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February 1997

Dangerous UV light snakes its way into the shade

NOTE TO JOURNALISTS: A fish-eye-view color photo of the sky with a leafy canopy is available. It's called Grant/UVlight

WEST LAFAYETTE, Ind. -- You're at a softball game on a hot, sunny summer day. You left the sunscreen in the car, so you put the baby down under a tree, figuring the shade will protect her.

Wrong.

Cancer-causing ultraviolet-B (UVB) light can snake its way around the shade, according to research by Purdue University agronomist Richard Grant and the U.S. Forest Service's Gordon Heisler. Their research was reported in December in the International Journal of Biometeorology.

Because you can't actually see UVB, Grant says, you can't easily gauge how much is hitting you. People commonly -- and mistakenly -- equate the amount of UVB exposure to the amount of visible light they see, according to Grant.

"When people in the shade estimate UVB exposure based on an eyeball assessment, they're getting about twice as much UVB as they think," Grant says. UVB, unlike visible light, doesn't shine down in a straight line from the sun. It bounces around in the atmosphere.

"How much UVB you're getting more closely correlates with how much sky you can see," Grant says. "If lots of the sky is obstructed, you're getting a lot less UVB."

In other words, if you're in a grove of trees or surrounded by tall brick walls with direct light hitting you, you're probably better off than you would be in the dense shade of a lone tree in a field.

What about winter exposure? Snow reflects between 30 percent and 95 percent of the UV reaching it, while green summer grass reflects only about 5 percent, Grant says.

However, UVB exposure generally is less on a snowy day than on a sunny summer day, because the amount of UV reaching earth at a snow-producing latitude of 40 degrees is about three to five times higher in summer than winter, according to Craig Long, a meteorologist for the National Weather Service. There are exceptions. People skiing in the mountains of Colorado face greater exposure risks because the thinner air layer absorbs less UVB.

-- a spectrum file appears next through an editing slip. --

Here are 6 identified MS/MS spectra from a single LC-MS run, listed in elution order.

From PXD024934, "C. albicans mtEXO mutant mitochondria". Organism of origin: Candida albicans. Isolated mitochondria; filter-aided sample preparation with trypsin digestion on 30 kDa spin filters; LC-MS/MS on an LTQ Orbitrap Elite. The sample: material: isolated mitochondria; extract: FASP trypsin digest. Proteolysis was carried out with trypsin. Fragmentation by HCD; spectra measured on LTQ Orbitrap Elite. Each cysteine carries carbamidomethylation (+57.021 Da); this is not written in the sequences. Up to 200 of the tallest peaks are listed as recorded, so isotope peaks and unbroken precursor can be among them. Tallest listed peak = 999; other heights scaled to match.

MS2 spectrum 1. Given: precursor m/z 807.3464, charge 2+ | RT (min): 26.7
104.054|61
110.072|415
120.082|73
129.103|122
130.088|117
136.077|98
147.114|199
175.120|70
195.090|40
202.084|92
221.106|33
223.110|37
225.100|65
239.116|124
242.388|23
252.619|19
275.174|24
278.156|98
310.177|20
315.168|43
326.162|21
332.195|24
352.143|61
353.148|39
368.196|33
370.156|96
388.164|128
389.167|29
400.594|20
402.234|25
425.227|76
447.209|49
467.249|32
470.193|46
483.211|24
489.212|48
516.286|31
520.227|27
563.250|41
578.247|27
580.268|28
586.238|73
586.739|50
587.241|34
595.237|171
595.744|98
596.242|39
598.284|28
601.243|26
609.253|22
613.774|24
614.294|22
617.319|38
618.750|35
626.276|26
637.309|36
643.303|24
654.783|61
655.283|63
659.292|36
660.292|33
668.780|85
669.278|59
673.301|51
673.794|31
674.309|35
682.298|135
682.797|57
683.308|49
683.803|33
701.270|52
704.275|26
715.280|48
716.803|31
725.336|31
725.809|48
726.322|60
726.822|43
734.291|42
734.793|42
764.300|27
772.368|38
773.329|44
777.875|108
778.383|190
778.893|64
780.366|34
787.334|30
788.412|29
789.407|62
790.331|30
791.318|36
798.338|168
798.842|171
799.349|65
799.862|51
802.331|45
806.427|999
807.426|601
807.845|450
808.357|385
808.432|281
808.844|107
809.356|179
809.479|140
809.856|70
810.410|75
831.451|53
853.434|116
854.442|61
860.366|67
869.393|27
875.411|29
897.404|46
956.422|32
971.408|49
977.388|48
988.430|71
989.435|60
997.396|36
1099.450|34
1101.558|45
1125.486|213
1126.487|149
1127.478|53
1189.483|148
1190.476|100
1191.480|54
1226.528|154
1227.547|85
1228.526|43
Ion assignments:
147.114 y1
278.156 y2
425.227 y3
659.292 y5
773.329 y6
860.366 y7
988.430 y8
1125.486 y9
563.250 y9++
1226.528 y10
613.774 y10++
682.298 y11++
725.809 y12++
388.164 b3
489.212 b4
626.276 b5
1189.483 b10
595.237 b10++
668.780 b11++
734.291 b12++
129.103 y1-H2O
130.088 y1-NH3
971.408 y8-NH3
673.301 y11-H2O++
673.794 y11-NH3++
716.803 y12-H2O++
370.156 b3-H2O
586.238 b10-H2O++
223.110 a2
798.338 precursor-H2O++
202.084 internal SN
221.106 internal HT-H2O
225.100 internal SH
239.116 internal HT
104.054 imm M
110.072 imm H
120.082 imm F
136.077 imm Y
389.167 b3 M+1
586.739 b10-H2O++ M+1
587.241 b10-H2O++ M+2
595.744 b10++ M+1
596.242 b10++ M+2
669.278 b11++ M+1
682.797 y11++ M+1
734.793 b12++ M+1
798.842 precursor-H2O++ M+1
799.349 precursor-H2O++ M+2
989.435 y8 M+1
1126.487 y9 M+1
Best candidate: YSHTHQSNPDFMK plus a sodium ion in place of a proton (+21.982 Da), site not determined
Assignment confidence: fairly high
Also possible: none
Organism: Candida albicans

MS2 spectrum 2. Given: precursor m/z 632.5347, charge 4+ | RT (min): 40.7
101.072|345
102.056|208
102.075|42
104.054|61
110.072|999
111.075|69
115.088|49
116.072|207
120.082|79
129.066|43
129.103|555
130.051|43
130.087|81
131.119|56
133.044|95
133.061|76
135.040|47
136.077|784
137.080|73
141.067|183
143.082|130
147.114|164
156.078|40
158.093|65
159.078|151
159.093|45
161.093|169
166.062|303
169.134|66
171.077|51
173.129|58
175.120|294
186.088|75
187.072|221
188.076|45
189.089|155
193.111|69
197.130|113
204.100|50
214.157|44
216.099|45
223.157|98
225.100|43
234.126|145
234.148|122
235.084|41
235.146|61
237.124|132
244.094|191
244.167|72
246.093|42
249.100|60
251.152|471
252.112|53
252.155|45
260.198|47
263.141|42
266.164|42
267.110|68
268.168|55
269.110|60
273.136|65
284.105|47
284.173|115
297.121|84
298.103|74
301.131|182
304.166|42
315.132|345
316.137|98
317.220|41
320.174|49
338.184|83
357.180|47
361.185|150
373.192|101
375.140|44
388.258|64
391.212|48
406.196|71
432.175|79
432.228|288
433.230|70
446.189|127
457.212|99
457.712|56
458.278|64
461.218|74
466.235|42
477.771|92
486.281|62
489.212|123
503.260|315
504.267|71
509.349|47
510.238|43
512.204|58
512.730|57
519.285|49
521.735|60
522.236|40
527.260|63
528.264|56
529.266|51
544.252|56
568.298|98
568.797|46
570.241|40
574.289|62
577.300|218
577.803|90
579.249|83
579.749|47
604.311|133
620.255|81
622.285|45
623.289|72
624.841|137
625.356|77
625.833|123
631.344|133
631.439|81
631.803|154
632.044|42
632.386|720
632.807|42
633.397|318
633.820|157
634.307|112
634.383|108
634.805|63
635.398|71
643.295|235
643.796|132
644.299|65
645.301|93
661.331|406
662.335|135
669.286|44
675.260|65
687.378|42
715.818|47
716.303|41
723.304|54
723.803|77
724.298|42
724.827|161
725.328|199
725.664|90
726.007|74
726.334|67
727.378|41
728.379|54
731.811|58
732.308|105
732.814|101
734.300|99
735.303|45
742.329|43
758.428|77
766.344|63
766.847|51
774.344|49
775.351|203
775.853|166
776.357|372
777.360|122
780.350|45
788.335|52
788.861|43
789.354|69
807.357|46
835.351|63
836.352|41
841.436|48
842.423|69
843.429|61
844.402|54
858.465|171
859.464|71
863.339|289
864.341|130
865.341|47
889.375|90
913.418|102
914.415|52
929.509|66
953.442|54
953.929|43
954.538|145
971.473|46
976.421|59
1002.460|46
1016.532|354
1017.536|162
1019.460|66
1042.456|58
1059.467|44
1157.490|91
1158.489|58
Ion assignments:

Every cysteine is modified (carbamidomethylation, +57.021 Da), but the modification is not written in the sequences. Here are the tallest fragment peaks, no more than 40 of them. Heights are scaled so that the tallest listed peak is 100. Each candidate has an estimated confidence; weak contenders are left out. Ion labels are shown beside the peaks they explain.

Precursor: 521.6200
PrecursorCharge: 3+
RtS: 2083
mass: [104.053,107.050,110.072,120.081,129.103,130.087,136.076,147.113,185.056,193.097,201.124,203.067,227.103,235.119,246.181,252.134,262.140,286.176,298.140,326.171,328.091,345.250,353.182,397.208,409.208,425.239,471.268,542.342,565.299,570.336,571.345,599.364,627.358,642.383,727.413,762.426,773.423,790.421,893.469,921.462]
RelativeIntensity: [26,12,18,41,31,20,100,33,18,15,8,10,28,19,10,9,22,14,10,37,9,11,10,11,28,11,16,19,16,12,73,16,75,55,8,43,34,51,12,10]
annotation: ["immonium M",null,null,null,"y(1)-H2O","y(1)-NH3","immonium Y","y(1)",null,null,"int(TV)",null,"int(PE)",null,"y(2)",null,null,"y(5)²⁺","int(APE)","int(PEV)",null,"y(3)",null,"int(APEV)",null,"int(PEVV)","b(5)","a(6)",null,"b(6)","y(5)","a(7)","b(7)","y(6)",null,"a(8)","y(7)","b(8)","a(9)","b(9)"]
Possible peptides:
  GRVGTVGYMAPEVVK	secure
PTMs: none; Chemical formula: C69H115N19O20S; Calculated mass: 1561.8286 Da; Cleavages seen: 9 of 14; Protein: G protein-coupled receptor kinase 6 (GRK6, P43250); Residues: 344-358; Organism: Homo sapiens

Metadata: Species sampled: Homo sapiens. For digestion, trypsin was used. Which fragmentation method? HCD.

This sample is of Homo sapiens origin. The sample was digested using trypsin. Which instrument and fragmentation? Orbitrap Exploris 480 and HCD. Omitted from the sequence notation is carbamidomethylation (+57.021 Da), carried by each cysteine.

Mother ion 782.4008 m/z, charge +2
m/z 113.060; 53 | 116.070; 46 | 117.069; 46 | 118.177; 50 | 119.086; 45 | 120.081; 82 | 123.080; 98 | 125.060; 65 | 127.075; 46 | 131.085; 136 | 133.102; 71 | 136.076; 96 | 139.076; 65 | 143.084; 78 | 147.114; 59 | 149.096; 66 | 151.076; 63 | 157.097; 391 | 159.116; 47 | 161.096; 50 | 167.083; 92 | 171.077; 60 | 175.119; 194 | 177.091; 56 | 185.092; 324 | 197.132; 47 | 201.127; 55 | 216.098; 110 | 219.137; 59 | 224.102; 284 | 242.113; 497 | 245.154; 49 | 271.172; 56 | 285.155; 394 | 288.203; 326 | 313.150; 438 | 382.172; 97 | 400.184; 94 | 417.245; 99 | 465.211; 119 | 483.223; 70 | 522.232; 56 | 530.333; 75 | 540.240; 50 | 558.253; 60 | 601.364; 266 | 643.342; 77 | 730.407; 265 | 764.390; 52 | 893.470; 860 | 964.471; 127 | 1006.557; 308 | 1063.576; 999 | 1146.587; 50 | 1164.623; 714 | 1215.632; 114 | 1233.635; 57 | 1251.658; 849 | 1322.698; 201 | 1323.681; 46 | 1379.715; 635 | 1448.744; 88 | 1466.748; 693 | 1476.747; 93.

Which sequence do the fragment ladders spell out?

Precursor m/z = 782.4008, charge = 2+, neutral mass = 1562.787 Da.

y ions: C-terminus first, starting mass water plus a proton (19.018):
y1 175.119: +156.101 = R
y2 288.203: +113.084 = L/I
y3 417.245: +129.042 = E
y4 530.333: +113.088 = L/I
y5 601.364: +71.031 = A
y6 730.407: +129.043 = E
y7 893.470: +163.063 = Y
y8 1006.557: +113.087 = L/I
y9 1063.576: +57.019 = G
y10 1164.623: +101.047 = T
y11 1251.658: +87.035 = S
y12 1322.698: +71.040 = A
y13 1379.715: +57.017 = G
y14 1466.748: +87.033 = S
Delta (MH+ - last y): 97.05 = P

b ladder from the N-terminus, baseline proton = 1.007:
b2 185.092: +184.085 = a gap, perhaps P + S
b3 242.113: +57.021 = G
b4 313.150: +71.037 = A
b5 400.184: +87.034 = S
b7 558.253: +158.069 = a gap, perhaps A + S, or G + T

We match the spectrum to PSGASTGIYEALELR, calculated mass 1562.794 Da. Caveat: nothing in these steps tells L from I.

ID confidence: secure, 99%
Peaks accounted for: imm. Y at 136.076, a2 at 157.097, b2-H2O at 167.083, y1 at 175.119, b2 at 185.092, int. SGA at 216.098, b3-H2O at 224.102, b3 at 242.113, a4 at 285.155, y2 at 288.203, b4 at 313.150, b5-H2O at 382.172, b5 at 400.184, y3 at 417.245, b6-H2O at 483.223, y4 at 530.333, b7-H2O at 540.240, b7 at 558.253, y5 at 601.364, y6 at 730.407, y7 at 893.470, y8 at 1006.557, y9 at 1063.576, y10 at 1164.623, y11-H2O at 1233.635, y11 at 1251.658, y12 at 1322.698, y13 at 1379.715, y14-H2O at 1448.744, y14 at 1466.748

Two types of ultraviolet light hit the surface of the earth: UVA and UVB. UVA gives people a tan, but causes little harm to plants and animals. The shorter-wavelength UVB, on the other hand, can damage plant tissue. It also causes skin cancer in humans and can impair immune systems.

Grant and Heisler noticed that articles in the popular press urged people to duck into the shade to avoid unwanted ultraviolet exposure. That advice ran counter to what Heisler and Grant knew about the way UVB travels, but they couldn't find any studies that proved the point. So they decided to do their own.

With combined funding from Purdue and the U.S. Forest Service, Heisler and Grant took measurements of UVB along tree-lined streets, in farm fields and in grassy areas away from streets. At each test point they also took a fish-eye view photo, which gave them a complete picture of the sky and allowed them to measure how much sky-view was obstructed.

CONTACT: Richard Grant, (765) 494-8048; e-mail, rgrant@dept.agry.purdue.edu

Purdue lab helps solve mysteries, aids scientific studies